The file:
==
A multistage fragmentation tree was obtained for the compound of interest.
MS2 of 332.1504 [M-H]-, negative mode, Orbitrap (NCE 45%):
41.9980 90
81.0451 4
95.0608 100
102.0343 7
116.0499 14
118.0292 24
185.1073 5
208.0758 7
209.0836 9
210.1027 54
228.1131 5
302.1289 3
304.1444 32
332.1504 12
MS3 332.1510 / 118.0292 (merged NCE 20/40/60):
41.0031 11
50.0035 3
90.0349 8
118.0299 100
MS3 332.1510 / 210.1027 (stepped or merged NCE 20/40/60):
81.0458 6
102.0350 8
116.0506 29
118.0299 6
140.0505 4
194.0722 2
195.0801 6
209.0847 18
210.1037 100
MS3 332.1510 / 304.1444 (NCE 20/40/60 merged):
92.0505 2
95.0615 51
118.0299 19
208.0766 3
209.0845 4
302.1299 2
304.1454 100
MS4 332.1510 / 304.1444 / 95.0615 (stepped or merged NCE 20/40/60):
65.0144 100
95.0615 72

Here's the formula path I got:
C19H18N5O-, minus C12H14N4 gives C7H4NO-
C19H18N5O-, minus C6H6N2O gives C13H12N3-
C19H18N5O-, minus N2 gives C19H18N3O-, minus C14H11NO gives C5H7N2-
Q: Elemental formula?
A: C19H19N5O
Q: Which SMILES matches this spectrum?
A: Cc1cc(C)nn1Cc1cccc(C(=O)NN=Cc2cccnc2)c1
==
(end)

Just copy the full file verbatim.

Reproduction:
A multistage fragmentation tree was obtained for the compound of interest.
MS2 of 332.1504 [M-H]-, negative mode, Orbitrap (NCE 45%):
41.9980 90
81.0451 4
95.0608 100
102.0343 7
116.0499 14
118.0292 24
185.1073 5
208.0758 7
209.0836 9
210.1027 54
228.1131 5
302.1289 3
304.1444 32
332.1504 12
MS3 332.1510 / 118.0292 (merged NCE 20/40/60):
41.0031 11
50.0035 3
90.0349 8
118.0299 100
MS3 332.1510 / 210.1027 (stepped or merged NCE 20/40/60):
81.0458 6
102.0350 8
116.0506 29
118.0299 6
140.0505 4
194.0722 2
195.0801 6
209.0847 18
210.1037 100
MS3 332.1510 / 304.1444 (NCE 20/40/60 merged):
92.0505 2
95.0615 51
118.0299 19
208.0766 3
209.0845 4
302.1299 2
304.1454 100
MS4 332.1510 / 304.1444 / 95.0615 (stepped or merged NCE 20/40/60):
65.0144 100
95.0615 72

Here's the formula path I got:
C19H18N5O-, minus C12H14N4 gives C7H4NO-
C19H18N5O-, minus C6H6N2O gives C13H12N3-
C19H18N5O-, minus N2 gives C19H18N3O-, minus C14H11NO gives C5H7N2-
Q: Elemental formula?
A: C19H19N5O
Q: Which SMILES matches this spectrum?
A: Cc1cc(C)nn1Cc1cccc(C(=O)NN=Cc2cccnc2)c1